Though Rav Assi’s story is interesting, it’s not the story itself that is powerful but the two thousand years of debate that surround it. In the 12th century, two authorities, Maimonidies and the Raavad, Rabbi Avraham David of Posquieres eviscerated one another over whether Rav Assi was right to leave in the first place. Maimonides took Rav Assi’s leaving as proof that if we have a parent that we cannot care for we can ask someone else to do it in our stead (Hilkhot Mamrim 6:10). It’s the oxygen mask model of caring. Put yours on first before you put it on anyone else because you are no use unless you too can function.
But the Raavad disagrees. He states categorically, “This is not a correct ruling! If he goes and leaves him, who shall he command to watch him?!” As Israeli Rabbi, David Golinkin points out, there probably were a glut of good Jewish nursing homes in 12th century France.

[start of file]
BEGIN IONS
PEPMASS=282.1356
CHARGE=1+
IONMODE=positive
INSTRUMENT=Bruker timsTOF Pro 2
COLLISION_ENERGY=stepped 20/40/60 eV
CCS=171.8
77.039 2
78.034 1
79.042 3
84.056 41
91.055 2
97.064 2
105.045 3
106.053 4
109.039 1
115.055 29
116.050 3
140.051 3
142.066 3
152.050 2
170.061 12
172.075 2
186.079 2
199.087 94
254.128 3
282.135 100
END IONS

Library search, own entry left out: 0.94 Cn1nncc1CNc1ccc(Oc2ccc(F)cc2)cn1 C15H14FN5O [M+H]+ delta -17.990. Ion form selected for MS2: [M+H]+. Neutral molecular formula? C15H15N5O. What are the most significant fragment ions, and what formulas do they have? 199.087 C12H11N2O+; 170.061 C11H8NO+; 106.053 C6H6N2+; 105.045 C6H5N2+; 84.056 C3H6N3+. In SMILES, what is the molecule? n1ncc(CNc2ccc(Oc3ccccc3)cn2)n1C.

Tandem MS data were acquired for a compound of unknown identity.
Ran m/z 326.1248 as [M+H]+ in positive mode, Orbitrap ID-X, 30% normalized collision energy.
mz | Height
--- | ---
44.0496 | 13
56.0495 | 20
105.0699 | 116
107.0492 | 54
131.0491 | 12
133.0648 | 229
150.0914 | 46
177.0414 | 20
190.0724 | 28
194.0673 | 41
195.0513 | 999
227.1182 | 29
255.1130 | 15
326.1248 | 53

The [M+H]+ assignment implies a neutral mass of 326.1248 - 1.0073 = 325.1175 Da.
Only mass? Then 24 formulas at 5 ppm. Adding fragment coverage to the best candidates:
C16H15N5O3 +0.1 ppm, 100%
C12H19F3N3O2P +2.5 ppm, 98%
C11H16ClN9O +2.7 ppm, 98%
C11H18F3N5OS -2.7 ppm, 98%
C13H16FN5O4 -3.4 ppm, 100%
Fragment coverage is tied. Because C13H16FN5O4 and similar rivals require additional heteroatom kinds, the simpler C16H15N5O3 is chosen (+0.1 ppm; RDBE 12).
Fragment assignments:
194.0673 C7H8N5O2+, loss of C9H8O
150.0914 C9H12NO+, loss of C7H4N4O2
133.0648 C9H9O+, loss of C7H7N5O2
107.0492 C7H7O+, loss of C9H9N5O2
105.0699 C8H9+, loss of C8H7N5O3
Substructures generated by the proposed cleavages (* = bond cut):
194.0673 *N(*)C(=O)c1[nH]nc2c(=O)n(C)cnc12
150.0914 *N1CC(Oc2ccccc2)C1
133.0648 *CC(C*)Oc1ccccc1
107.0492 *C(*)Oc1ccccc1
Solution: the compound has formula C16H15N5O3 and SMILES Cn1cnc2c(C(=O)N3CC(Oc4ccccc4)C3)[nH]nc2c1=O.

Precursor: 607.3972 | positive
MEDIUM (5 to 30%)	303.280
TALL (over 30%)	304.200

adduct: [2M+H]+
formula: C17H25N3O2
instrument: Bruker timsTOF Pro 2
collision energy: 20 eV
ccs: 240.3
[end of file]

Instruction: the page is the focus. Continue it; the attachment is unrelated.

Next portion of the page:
Since then, there have been two camps. Those that follow Maimonidies say that you should care for your parent, but only to a point. After a while you are allowed to hire someone to do it in your stead. Then there are the stalwart followers of the Raavad. You build ramps, put bars in your showers, put a hospital bed in your living room but your parents must live with you.
In a way, my parents fell into the later camp but always questioned where the boundaries were. For us, figuring out throughout my grandfather’s many hospital stays where he was going next always a real conversation. If only we had known that these questions had been debated long ago. We might have learned a new perspective, been comforted in our own thinking, and at the very least felt that other people had tread that rocky path. We may have felt alone caring for my grandfather, but all we needed to do was open our sacred books and see that others have stood there as well. I had three thousand years of companions asking the same questions.